Space Oddity; Understanding a Hinged / Locket Sentimental Ring with Hair

October 11, 2010

Been somewhat of an odd sort myself, it’s when I find the oddities and individuals in sentimental and mourning jewellery design that I get somewhat excited.

Locket Ring, Hinged with Hairwork

Often, it is the oddity that turns into a new and popular movement in mourning and sentimental jewellery, such as how was a popular art integrated into these fashionable tokens of affection that could be displayed on the person or otherwise, how did a method of construction develop from an original idea into something that was adapted? From the collection of Marielle Soni, we have this very unusual locket ring. And what do I mean by locket ring, dear reader? Well, no, it’s not that the hair memento compartment is hinged, but the entire band is hinged and locks into the bezel.

Firstly we must look at the gold content of the ring, which tests to 18ct, on top, we have the latticed hairwork under glass and the shape is rectangular. From the look of the hinge and how it recesses into the bezel, one must consider that the ring was an original, contemporary creation, but we’ll get to that later. Inside the band, we have the sentiment ‘God for me appointed thee.’ Outside the band, there is a somewhat worn design with three lines followed by three circular shapes.

Locket Ring, Hinged with Hairwork

Starting with the bezel, the contour of its underside conforms with the shape of the finger. One thing that would be considered when looking at a piece so unusual is that it may be a marriage of styles. Often, ribbon slides, brooches, pins and bracelet clasps were reappropriated to become rings or other forms of jewellery, this is quite common and there is a remarkable amount of them surviving today. These marriages have no set date, one must consider when the change may have occurred. A 16th or 17th century piece may have been adapted during the 19th century (early 19th century conversions are quite popular), however, in this piece, the bezel conforms and shows the mechanical recess of the hinge. Note how the mechanism splays out from the bezel itself to the undercarriage of the hinge, creating a ring that wouldn’t pinch the skin when clasped. The designer understood form and function by looking at this.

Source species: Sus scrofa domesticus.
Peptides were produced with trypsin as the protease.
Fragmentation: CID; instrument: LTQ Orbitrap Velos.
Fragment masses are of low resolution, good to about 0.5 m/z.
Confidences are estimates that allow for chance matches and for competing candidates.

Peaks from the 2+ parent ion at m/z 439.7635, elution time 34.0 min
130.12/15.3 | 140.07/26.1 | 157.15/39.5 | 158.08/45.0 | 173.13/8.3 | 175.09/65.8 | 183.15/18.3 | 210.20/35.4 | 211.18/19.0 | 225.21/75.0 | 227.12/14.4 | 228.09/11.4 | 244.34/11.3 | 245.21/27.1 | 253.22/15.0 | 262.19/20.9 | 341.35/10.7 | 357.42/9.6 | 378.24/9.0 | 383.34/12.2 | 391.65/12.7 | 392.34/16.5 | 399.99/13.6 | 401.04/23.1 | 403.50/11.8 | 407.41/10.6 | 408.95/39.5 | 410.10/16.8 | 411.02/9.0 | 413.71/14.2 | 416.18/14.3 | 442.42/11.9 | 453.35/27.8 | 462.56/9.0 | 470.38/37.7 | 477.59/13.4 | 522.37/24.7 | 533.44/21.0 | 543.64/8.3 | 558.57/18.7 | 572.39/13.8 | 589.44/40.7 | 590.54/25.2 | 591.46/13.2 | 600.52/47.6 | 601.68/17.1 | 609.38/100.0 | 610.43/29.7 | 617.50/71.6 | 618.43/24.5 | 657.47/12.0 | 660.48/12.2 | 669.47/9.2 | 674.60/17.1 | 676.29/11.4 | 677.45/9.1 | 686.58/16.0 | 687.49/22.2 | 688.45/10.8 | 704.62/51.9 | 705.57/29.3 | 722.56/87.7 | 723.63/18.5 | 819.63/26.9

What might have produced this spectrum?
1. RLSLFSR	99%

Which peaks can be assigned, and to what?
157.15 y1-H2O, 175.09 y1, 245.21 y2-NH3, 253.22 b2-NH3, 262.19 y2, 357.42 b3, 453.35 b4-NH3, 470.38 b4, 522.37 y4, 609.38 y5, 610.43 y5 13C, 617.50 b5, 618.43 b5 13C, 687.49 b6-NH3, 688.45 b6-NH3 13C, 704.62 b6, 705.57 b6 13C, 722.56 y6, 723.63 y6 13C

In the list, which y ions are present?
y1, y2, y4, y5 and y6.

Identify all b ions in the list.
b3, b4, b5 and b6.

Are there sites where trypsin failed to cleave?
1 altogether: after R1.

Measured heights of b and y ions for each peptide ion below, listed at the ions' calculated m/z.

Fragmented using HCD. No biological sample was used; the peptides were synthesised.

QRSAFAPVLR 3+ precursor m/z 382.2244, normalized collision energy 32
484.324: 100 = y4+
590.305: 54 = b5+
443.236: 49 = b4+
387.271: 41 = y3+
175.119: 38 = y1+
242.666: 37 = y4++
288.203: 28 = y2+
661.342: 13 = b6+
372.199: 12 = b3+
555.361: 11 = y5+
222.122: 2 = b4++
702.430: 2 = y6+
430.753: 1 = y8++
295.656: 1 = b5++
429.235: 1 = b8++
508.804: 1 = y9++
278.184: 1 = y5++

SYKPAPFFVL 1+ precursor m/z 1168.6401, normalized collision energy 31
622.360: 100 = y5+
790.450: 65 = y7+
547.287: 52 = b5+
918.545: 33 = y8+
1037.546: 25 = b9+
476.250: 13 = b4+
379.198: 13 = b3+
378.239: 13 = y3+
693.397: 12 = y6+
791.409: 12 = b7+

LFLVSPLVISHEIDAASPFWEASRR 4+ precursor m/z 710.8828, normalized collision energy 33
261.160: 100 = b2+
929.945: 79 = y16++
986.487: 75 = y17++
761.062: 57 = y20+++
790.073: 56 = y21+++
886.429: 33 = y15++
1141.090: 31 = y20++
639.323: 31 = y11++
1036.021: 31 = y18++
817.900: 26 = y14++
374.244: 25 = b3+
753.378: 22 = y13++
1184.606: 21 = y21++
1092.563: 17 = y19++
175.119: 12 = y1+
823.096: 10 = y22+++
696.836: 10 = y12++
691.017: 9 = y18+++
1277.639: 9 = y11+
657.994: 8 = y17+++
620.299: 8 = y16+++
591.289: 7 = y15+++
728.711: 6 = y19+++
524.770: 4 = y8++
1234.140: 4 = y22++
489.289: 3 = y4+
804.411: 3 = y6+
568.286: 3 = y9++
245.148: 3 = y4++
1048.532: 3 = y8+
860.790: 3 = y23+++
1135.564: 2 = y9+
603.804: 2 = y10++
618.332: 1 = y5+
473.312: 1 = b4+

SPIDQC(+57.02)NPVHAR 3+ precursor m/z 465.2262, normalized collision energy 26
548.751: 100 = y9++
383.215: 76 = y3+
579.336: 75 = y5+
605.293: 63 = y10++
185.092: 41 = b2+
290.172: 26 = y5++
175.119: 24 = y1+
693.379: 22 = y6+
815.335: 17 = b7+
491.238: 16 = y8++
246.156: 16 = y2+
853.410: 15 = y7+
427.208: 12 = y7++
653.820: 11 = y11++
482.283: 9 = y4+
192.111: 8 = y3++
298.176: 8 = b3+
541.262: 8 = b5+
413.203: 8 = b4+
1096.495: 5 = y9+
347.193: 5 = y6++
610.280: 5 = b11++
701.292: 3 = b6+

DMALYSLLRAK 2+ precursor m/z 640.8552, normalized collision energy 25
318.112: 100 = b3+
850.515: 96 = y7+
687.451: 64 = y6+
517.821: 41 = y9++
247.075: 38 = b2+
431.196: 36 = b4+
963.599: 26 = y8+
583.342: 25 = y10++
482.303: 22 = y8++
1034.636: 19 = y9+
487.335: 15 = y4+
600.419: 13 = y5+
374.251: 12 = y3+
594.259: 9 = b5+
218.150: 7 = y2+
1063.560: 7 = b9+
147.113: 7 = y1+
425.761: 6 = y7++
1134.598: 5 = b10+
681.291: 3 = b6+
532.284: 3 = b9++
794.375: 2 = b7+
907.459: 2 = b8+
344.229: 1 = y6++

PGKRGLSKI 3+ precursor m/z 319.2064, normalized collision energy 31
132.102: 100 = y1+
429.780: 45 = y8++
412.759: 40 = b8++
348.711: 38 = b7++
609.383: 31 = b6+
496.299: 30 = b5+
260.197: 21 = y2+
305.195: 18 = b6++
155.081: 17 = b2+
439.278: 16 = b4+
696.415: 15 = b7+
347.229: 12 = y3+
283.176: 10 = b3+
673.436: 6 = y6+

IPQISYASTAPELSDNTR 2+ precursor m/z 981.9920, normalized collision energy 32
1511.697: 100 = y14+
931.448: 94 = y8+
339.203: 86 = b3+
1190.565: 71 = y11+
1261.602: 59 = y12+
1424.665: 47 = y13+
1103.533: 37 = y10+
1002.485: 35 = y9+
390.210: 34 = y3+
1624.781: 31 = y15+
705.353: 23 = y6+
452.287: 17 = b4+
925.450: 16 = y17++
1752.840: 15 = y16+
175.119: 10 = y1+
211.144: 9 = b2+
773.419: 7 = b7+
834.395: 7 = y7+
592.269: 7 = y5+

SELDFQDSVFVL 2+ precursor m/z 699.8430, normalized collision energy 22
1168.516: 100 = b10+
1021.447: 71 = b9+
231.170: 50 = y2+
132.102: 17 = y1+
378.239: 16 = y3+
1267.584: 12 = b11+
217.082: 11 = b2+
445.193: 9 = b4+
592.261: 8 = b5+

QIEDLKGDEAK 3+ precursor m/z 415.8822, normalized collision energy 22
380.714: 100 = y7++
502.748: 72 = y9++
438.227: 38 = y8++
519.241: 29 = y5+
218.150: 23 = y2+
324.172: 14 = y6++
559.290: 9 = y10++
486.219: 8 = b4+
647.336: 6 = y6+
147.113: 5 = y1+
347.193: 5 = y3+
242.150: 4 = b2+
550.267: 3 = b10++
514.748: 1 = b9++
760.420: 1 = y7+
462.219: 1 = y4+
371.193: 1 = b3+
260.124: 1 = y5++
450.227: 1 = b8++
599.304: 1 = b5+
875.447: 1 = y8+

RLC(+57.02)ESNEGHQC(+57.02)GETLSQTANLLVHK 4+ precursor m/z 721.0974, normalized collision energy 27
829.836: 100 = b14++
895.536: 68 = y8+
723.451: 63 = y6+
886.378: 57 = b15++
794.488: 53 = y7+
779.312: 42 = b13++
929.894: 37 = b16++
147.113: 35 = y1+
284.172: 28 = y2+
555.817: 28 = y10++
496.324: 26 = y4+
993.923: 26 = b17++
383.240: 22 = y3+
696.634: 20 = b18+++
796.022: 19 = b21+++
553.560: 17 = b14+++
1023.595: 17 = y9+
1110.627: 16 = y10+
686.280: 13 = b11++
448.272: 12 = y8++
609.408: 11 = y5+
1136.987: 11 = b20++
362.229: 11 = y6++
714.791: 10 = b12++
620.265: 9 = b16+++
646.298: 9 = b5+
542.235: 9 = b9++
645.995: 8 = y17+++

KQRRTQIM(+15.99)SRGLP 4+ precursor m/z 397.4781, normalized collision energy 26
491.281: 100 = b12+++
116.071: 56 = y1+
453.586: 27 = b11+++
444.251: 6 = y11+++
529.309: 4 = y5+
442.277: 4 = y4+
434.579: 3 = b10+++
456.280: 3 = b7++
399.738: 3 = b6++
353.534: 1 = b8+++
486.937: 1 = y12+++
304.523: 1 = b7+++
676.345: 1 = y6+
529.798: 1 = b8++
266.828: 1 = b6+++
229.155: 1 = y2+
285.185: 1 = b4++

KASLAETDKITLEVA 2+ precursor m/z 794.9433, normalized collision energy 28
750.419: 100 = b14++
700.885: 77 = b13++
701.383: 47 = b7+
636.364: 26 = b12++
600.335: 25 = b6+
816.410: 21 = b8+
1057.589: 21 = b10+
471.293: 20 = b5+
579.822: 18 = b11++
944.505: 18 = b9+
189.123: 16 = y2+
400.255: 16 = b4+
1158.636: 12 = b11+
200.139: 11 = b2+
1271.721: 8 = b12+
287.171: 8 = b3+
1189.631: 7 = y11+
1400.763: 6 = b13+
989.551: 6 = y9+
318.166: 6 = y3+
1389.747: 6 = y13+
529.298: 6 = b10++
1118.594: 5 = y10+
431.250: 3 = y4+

Locket Ring, Hinged with Hairwork

Note etching

Next are the designs on the bezel, note the high relief of its construction and the etched lines that flow with its contour. This is a method reminiscent of the emerging geometric line-work of c.1800 through the Regency Period which complemented the bold form-factors of Neoclassical jewels. Often, there’s a clear distinction between the navette and oval shapes used for housing ivory to the rectangular, square and even diamond shapes with the hair memento placed on top.

This ring falls into this category and along with various other examples of experimental jewellery designs of the time. Also, the high relief of the bezel is considered to be a good method to house both the hair and the hinge in construction, which doesn’t make for high practicality when wearing, but there’s a definite experimental leaning with getting this style right.

Locket Ring, Hinged with Hairwork

Diamond shaped 1800 ring

unusual diamond shape c.1800

The symbolism and motifs on the band are also unusual. They appear to be earlier, commissioned specifically or simply flourishes of the designer of the time. It is because they simply don’t correlate with contemporary jewellery and popular styles that one can ascertain this. There is a definite hint of naivety in the design, but with the wear, it makes it harder to consider. Putting emphasis on the meaning of the design is completely subjective, however, there may be the influence of ‘eternity’ within, but the unbroken circles.

What we can understand is that the ring is sentimental in intent and the anachronistic posy dedication ‘God for me appointed thee’ is a clear indicator of this. Indeed, the nature of the posy was that its intent was private and many were constructed under personal commission by various socio-economic methods. Many range from the poorer end of the scale to the very high end, but that underlines that they were indeed created for the purpose of being a direct love token, rather than a piece chosen from a catalogue post-mortem as mourning jewels often here. Does this piece conform to that, or is it a certain regional style? Is it a marriage or simply experimentation over a period where some of the most elaborate jewellery design experiments were undertaken? Why wasn’t the style adapted? The elaborate construction, the ease of how it may break, difficulty sizing and the general discomfort wearing may have played a part in that, but all we can do right now is wonder.

Locket Ring, Hinged with Hairwork

Despite what we may think of the piece today, someone wore this on their finger at a certain time and felt the love for someone through it and what could be more beautiful than that? Enjoy the images, because I know I am!

Courtesy and Thanks: Marielle Soni

3 Responses to “Space Oddity; Understanding a Hinged / Locket Sentimental Ring with Hair”

  1. […] This post was mentioned on Twitter by Christina Ridgley, Hayden Peters. Hayden Peters said: As a collector, it's the weird items that I love and this full-locket ring is one of those, enjoy! […]

  2. […] on Monday’s Space Oddity; Understanding a Hinged / Locket Sentimental Ring with Hair, we need to understand that the implication wasn’t that this form of construction was never […]

  3. […] on Monday’s Space Oddity; Understanding a Hinged / Locket Sentimental Ring with Hair, we need to understand that the implication wasn’t that this form of construction was never […]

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